Aug. 9, 2010 Adjusting the alcohol tax in Florida to account for inflation since 1983 would prevent 600 to 800 deaths each year in that state from diseases caused by chronic heavy alcohol use, according to a new study from the University of Florida. The Florida legislature last increased alcohol taxes in 1983.
The new study, which analyzed death rate and tax data from 1969 to 2004, is published in the journal Alcoholism: Clinical and Experimental Research (ACER). It was conducted by Mildred M. Maldonado-Molina, Ph.D., and Alexander C. Wagenaar, Ph.D., of the Department of Epidemiology and Health Policy Research, University of Florida, College of Medicine, Gainesville.
"Previous studies conducted in the United States and other countries have clearly shown that increasing alcohol taxes is associated with reduced overall consumption of alcohol as well as reduced heavy drinking. This new study shows that increasing taxes on alcohol also influences the death rate from liver cirrhosis, pancreatitis, gastric diseases, some cancers, and cardiovascular diseases caused by heavy alcohol use," according to Maldonado-Molina. The University of Florida study did not include deaths from traffic crashes, crime and violence associated with alcohol use, and therefore understates the total health effects of alcohol taxes.
A similar previous study by these investigators examined the effects of two substantial tax increases in Alaska. The Alaska study also found large reductions in alcohol-related death rates associated with the tax increases. But because Alaska has a much higher rate of alcohol-related deaths than the national average and because Alaska is different in many physical, demographic, and social characteristics than the lower 48 states, the authors designed the Florida study to see if similar results would be found in another more typical state.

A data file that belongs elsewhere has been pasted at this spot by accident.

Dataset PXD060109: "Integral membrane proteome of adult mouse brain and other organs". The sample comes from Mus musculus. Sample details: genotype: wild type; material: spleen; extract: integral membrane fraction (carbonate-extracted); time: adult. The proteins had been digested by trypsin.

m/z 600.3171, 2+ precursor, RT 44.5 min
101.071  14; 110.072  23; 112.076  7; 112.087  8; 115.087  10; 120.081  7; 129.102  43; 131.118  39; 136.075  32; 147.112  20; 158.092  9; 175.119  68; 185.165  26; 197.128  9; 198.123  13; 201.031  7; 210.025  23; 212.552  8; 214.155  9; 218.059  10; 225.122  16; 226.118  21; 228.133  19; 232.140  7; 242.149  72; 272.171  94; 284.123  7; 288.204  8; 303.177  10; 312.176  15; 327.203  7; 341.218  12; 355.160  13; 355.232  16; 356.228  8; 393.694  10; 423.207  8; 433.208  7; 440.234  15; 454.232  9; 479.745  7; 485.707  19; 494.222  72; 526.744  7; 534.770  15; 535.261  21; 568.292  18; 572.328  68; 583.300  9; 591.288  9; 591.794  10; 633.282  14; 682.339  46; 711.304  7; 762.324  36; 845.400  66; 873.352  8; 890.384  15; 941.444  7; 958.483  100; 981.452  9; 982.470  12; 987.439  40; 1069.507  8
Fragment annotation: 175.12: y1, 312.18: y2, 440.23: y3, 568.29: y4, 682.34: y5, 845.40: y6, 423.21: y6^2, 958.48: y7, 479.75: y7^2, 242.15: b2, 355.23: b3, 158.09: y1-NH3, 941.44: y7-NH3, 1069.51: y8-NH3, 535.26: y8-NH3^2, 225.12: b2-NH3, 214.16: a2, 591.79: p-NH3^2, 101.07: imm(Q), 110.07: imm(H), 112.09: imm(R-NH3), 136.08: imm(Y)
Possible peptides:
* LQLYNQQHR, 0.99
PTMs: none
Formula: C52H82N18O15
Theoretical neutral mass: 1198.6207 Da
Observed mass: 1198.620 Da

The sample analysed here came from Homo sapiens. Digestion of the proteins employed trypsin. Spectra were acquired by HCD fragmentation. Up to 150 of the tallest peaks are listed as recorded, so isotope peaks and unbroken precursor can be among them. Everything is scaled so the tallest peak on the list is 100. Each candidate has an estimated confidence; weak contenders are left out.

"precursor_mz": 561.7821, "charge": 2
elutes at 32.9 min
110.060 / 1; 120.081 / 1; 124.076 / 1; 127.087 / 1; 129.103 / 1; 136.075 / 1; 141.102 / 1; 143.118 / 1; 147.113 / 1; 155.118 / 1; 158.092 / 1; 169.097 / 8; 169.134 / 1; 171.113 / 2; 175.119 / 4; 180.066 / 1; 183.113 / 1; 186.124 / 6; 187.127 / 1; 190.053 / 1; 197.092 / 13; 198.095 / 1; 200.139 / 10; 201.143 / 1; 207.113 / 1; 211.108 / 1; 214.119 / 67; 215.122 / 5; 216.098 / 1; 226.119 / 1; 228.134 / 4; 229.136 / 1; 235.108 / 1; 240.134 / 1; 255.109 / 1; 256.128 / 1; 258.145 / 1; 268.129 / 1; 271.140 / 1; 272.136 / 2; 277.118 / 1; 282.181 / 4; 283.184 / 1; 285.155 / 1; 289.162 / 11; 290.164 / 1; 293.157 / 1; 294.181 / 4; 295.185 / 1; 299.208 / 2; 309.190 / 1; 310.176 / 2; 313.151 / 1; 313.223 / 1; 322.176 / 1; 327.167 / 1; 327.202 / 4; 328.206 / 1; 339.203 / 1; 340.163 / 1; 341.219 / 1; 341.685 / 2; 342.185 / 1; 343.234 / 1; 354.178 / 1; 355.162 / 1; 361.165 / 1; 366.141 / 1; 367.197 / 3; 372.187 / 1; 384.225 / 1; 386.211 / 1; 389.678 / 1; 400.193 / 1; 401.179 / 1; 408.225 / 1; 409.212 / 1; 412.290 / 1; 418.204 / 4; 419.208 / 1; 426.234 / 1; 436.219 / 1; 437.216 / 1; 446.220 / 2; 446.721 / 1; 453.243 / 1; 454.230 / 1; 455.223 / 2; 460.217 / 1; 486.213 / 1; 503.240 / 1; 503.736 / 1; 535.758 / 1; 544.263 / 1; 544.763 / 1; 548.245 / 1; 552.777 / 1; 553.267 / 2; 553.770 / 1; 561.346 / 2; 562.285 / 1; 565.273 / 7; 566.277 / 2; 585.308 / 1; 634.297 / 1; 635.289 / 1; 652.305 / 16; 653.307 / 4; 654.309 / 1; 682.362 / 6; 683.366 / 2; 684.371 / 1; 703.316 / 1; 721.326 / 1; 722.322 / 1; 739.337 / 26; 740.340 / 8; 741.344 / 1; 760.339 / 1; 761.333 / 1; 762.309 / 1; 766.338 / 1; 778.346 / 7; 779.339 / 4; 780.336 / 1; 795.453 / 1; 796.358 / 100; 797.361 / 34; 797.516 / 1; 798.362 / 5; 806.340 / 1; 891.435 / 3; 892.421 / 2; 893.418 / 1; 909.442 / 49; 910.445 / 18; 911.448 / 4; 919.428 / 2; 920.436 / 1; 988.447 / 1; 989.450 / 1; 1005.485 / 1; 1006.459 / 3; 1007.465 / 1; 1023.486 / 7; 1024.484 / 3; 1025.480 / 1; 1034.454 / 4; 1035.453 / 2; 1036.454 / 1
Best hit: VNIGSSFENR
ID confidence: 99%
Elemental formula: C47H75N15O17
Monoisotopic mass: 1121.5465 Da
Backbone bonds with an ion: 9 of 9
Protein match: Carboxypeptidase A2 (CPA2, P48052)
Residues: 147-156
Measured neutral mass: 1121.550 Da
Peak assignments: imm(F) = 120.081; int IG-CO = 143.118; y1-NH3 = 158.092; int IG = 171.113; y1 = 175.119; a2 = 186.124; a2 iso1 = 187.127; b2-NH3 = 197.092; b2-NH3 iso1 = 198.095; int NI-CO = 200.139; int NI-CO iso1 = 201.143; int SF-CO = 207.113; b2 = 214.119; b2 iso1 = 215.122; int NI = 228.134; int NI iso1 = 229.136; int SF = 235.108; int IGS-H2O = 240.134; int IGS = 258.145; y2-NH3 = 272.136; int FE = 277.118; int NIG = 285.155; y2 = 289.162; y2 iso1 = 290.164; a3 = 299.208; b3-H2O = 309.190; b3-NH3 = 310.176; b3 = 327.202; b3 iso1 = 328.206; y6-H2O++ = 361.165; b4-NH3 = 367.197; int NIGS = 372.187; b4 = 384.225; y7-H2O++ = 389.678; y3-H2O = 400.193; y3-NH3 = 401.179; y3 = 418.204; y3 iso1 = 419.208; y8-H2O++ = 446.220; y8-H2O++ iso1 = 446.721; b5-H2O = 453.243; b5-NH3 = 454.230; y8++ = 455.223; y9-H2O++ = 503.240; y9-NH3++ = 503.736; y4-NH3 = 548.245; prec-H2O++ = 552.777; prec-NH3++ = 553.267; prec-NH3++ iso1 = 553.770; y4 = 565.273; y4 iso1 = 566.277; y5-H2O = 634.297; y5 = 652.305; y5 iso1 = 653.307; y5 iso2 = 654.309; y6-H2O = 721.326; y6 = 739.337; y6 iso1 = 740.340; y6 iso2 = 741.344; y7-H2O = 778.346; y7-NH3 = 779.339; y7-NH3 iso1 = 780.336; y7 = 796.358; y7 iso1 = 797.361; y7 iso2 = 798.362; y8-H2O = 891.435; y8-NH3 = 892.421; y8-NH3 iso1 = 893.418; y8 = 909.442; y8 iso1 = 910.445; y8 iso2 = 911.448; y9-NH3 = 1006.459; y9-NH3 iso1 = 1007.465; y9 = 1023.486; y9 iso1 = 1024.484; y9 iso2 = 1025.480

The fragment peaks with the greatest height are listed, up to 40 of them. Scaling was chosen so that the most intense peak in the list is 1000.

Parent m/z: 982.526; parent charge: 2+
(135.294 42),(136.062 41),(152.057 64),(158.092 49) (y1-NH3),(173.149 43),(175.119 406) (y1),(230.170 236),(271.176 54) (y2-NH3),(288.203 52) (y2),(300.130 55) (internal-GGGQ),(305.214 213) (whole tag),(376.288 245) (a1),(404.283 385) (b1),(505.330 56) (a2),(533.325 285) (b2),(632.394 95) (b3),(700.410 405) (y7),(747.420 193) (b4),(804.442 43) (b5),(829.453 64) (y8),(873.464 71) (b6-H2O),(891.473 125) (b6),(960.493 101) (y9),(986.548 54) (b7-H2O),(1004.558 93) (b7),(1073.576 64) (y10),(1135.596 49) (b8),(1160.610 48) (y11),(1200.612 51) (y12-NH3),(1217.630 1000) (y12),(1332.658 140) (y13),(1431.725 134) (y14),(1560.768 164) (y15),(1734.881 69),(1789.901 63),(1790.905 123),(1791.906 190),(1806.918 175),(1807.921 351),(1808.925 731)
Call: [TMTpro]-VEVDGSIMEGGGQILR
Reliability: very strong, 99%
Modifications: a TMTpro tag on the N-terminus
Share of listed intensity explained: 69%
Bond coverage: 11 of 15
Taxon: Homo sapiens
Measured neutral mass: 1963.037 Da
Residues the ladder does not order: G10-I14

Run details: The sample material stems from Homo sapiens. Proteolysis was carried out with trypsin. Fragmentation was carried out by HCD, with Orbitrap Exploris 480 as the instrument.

The Florida legislature last increased the per gallon tax on beer in 1983 from $0.40 to $0.48, the per gallon tax on wine from $1.75 to $2.25, and the per gallon tax on spirits from $4.75 to $6.50, and those rates remain in effect today. "Because of the effects of inflation over the years, Florida's alcohol taxes in real terms are now only a quarter of what they were back in the 1960s," according to Wagenaar. "Simply returning the real tax rates to their levels in the 1960s would save the lives of some 1,500 Floridians per year from alcohol-related disease. "
The cause-of-death data for the Florida study came from the US National Vital Statistics System of the National Center for Health Statistics, and are based on information physicians provide on each individual death certificate. The study used those data through 2004, the last year for which such data were available when the study was started. The study controlled for many other factors using data on economic conditions and non-alcohol-related deaths in Florida as well as similar data from other comparison states.
The study used population-based alcohol-related deaths from January 1969 to December 2004 for Florida as well as comparison states, analyzing the trends over time with statistical models to ensure that the reduction in death rates were specifically due to the effects of alcohol taxes, not other factors also changing over time.
Funded by the Substance Abuse Policy Research Program (SAPRP) of the Robert Wood Johnson Foundation (RWJF), the study appears in the online edition of the journal ACER and is scheduled to be published in the November 2010 issue.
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